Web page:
At the same time, I'd like to teach my kids to teach some French (I'm J/F mix), I don't expect them to read and write French like natives, but I want to expose them to a 3rd language so that when they are grown up, it'd be easier for them to learn if they know the basics.

I guess, all we (my husband and I) can do is to set the environment that we think is right for them, and we have to be consistent in which language to use at home while kids are small. That's all we are doing now and that’s what my parents did when I was growing up --- and I speak/read/write Japanese and French .. and English is my 3rd language :)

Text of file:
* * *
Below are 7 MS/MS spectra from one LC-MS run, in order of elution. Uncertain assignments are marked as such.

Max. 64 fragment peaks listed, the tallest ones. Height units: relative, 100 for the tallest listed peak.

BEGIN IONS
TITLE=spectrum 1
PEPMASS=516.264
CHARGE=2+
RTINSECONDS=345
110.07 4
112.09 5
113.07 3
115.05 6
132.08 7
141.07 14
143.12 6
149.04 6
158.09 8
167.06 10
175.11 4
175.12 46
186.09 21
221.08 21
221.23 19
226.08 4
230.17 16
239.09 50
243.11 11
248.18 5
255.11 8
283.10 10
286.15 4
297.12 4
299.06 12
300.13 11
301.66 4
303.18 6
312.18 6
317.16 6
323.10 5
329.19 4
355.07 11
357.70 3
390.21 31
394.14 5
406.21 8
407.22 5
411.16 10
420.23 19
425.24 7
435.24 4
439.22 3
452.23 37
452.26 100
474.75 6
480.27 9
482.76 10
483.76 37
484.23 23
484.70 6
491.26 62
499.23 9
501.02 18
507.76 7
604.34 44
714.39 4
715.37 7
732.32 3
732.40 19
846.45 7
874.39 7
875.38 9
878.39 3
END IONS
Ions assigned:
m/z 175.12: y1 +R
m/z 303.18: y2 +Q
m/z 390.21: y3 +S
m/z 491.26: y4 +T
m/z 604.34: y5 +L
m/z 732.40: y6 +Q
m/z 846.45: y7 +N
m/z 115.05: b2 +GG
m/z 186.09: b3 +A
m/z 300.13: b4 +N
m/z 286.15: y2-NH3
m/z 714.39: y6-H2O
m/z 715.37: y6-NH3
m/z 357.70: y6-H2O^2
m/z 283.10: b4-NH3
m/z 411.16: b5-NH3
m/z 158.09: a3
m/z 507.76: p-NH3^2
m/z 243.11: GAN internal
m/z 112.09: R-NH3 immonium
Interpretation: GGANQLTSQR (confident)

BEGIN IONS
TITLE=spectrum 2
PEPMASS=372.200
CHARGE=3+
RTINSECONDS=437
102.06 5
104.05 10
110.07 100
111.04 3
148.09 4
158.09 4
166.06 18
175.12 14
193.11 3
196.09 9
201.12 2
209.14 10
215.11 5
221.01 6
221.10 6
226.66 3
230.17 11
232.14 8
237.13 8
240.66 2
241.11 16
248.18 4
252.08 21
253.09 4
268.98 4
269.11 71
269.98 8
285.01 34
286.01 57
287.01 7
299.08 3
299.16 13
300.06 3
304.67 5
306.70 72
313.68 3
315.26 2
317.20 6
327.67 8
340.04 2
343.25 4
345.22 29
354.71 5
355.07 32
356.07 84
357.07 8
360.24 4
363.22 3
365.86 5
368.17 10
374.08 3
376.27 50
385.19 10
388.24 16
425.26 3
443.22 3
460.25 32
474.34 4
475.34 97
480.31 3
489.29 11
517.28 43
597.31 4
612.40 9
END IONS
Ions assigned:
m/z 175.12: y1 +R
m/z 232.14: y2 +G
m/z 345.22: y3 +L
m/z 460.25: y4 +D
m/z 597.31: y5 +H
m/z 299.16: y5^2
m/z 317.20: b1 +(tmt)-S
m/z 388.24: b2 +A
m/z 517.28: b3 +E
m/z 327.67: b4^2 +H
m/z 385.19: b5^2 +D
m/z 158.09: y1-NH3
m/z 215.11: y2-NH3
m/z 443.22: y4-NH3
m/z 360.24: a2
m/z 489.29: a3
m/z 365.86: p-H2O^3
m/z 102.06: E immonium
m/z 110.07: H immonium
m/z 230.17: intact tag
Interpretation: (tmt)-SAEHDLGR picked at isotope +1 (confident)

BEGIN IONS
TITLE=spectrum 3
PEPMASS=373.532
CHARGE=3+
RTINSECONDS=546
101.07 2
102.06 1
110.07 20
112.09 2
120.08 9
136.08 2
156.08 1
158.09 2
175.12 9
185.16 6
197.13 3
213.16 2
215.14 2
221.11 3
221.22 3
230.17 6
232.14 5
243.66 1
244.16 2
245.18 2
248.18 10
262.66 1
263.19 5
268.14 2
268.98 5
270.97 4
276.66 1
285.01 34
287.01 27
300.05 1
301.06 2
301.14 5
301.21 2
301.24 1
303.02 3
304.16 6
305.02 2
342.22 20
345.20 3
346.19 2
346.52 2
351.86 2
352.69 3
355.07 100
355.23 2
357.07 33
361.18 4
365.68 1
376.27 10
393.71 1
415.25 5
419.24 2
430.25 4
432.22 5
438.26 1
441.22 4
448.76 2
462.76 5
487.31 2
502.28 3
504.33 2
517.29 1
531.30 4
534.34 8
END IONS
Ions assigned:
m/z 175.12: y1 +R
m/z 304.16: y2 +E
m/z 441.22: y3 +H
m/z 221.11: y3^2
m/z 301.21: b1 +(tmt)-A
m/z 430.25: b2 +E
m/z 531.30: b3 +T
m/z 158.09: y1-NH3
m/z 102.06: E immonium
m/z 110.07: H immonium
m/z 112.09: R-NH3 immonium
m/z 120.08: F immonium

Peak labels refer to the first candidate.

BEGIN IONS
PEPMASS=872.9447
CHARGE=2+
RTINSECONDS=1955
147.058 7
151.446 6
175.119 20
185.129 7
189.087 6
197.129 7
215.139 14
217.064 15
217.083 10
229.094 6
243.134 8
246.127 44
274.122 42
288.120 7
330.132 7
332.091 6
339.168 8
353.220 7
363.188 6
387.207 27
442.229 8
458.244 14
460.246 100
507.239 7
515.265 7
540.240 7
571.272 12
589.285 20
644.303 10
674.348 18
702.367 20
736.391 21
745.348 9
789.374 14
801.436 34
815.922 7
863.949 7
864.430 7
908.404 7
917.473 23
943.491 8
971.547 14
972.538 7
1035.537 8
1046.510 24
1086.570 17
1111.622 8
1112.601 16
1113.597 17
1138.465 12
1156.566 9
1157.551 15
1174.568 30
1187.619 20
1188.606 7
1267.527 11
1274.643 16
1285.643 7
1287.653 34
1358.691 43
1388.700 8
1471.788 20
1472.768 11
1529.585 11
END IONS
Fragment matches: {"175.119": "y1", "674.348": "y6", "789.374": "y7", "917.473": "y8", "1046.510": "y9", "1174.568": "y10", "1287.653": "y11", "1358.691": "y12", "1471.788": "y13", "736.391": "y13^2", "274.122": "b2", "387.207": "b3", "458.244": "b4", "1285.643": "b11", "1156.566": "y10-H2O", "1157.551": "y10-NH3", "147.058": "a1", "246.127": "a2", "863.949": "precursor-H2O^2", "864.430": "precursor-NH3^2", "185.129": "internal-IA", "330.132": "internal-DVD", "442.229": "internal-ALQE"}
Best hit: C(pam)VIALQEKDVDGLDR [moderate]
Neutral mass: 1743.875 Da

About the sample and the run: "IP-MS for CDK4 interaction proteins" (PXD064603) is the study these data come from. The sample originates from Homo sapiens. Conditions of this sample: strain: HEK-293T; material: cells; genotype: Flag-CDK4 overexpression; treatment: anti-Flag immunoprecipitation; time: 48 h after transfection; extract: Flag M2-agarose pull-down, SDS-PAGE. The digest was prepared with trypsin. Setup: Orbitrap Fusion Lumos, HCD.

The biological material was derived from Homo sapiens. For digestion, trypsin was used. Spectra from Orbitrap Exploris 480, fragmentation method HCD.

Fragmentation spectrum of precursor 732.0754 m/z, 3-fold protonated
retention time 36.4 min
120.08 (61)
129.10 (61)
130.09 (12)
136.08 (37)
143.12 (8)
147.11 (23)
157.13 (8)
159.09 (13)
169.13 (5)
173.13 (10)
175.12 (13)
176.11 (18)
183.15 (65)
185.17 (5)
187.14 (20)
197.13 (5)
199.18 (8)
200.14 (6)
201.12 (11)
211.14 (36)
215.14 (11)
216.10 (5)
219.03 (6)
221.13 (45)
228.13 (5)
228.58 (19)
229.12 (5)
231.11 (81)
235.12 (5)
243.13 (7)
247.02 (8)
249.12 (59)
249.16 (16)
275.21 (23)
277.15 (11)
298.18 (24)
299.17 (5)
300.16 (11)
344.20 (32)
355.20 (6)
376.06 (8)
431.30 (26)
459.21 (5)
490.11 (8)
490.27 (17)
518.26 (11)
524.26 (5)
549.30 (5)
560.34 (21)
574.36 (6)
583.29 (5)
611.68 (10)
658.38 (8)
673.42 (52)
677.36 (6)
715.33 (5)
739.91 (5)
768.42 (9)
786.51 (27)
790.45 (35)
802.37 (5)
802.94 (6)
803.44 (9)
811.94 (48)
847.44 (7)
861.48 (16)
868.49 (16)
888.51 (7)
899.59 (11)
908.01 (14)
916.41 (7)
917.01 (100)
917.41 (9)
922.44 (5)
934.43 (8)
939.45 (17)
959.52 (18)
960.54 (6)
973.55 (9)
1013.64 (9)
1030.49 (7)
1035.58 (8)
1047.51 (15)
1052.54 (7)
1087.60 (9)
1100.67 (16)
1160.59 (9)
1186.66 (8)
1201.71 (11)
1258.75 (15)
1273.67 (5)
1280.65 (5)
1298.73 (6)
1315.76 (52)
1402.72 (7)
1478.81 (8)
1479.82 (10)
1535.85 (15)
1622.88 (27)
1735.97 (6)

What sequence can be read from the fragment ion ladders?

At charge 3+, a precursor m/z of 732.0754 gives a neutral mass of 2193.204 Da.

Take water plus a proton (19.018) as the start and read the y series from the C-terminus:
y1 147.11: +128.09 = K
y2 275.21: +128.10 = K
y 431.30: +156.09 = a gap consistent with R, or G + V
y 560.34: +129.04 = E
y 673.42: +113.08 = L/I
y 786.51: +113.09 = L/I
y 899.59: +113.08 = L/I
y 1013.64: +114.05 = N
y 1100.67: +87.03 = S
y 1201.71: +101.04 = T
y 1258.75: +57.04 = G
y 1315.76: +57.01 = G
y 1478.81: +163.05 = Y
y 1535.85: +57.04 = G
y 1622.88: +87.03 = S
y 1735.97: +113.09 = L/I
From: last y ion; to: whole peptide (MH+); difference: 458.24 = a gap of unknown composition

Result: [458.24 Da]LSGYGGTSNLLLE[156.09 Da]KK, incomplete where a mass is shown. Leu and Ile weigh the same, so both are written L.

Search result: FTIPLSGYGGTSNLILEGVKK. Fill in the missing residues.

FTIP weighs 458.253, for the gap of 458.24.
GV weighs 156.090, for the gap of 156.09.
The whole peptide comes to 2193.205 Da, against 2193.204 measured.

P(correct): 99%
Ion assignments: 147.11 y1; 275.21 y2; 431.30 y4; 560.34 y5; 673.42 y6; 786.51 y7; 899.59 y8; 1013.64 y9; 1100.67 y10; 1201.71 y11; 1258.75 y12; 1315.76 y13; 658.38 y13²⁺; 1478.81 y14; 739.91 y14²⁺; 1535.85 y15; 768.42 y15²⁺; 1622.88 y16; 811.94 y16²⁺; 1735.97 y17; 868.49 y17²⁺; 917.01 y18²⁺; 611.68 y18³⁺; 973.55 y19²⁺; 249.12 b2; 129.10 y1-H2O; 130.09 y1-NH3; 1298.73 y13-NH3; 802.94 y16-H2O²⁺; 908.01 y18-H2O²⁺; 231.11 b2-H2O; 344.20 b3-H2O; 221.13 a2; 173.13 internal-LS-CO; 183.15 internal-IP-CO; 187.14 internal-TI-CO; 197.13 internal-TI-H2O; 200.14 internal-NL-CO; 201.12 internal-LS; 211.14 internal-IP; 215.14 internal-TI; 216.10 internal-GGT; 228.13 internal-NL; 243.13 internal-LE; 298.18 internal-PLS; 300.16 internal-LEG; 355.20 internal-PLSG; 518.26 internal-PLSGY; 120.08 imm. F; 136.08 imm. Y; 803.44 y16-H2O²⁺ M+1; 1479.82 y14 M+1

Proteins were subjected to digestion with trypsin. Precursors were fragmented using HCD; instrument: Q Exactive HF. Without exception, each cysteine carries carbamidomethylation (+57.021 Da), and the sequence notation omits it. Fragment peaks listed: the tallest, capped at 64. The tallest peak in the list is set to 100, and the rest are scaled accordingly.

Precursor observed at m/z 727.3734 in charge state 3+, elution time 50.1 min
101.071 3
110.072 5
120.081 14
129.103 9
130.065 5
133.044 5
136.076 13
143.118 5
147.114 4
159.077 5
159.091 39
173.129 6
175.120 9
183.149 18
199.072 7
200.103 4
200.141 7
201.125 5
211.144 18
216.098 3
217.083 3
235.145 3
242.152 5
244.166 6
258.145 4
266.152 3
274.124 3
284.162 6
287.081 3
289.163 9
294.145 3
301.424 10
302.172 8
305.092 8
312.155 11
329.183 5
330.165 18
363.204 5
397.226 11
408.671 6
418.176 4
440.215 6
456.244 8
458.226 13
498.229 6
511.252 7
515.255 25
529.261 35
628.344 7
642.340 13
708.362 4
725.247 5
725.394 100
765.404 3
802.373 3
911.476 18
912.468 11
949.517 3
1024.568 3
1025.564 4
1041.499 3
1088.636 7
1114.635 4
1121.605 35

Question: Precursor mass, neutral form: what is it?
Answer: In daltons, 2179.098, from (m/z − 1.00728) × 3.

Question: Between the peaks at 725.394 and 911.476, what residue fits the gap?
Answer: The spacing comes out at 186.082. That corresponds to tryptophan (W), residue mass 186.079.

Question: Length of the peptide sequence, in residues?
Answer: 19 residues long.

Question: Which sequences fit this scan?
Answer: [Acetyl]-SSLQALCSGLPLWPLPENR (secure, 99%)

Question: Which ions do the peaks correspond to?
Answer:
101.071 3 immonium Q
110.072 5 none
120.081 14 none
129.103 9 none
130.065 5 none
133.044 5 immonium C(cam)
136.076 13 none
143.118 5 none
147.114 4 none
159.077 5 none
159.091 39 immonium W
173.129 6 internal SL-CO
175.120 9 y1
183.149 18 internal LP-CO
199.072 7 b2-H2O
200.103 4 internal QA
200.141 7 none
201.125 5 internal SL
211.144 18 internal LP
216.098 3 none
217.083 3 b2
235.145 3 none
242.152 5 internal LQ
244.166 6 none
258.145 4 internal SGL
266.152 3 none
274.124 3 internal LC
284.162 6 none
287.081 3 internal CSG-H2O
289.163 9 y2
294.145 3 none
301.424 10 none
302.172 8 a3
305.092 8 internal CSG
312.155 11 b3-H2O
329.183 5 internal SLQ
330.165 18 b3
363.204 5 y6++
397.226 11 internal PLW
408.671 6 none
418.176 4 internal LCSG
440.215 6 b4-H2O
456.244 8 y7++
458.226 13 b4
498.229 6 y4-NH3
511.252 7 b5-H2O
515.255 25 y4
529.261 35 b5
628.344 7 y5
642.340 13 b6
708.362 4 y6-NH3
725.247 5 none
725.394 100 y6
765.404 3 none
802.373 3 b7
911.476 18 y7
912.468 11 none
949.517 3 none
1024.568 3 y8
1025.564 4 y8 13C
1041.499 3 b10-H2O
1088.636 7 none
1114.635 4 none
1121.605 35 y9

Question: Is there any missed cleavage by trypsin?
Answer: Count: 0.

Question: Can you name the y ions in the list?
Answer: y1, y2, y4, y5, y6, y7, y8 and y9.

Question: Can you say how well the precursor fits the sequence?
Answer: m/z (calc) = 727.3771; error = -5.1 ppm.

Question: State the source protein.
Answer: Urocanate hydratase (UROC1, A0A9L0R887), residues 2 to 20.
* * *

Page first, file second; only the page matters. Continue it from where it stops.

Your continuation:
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The problem with the international school that we encountered was that the teachers were very much concerned about Japanese children that had returned from abroad, yet there was not much concern about foreign children in Japan. They had to conform to the Japanese system. There was very little understanding for the situation of our daughter to cope with two different cultures.It seemed the only aim for the teachers was to make all students fitting for the japanese system.